• To highlight new local research about the inclusion of groups for example lesbian, gay and bisexual (LGB) persons in Christian congregations and the experiences and impact of Muslim converts.
  • To promote religious literacy and knowledge of other faiths.

Many of the articles are about religious issues in general, and those that refer to specific religions also function as case studies that make points of general relevance. The heightened interest in Islam in recent years is reflected in the number of contributions in this area.

To set the scene a little we begin with the need for this dialogue about faiths and between faiths. Three trends are becoming noticeable: first, that religious participation by Pakeha New Zealanders is declining while changes in immigration policy have resulted in the introduction and growth of both diasporic religious traditions (such as Islam, Hinduism, Buddhism and so on) and the invigoration of Christian denominations. The 2001 Census noted that more than half the New Zealand population identified with a Christian religion (Anglican, Catholic and Presbyterian dominating) and the largest non-Christian religions were Buddhism, Hinduism, Islam and Spiritualism and New Age religions. However, the rise in diasporic religious traditions has been viewed as increasingly problematic since 9/11, for example where Islam was once viewed as a religion of peace and tolerance, more familiar media images are of politicised crowds burning effigies (Werbner, 2004).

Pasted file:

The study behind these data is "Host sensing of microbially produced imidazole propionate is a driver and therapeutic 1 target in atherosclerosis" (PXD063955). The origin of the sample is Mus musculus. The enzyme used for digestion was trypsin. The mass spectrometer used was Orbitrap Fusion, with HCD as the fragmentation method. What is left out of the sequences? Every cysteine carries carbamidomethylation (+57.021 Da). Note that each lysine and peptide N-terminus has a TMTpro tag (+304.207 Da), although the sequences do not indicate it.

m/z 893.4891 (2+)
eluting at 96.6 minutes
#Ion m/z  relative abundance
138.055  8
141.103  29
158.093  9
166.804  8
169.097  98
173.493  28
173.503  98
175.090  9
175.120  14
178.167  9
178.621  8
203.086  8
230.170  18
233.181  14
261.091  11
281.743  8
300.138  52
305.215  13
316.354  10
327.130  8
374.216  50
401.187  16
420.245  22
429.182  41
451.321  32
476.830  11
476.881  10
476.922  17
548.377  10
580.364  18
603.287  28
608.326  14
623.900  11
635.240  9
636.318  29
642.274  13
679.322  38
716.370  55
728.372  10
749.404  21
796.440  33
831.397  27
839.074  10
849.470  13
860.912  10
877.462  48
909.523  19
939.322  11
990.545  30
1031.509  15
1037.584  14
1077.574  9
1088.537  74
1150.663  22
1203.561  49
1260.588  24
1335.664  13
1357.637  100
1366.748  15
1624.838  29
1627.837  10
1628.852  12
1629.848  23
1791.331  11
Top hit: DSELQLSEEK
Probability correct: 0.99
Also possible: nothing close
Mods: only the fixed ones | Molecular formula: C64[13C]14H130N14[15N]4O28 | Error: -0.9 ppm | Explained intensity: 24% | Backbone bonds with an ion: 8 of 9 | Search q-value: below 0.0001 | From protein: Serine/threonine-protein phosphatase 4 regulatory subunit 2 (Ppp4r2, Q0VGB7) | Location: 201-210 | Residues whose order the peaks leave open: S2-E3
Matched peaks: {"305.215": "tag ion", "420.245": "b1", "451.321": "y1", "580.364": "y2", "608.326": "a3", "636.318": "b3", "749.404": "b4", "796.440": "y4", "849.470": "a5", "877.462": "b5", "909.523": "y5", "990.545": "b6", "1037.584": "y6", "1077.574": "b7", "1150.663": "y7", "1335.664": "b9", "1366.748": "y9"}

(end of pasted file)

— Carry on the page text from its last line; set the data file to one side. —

Joris de Bres our Race Relations Commissioner begins with an exploration of why dialogues about faith are necessary. De Bres suggests that the Human Rights Commission has an obligation under the Human Rights Act are to promote respect for human rights, and to encourage the maintenance and development of harmonious relationships between the diverse groups that make up New Zealand society. He argues that no other public agency has such a clear statutory mandate to promote the right to religion (including the right not to hold a religious belief), and to promote understanding between faith communities. de Bres argues that this does not in any way compromise the secular nature of the Commission. The state has as much of a responsibility to engage with citizens who share a community of belief as they do with those who share a community of culture, ethnicity or geography. Global tensions and conflicts associated with different religions can have consequences within New Zealand in terms, for example, of prejudice against visible religious minorities.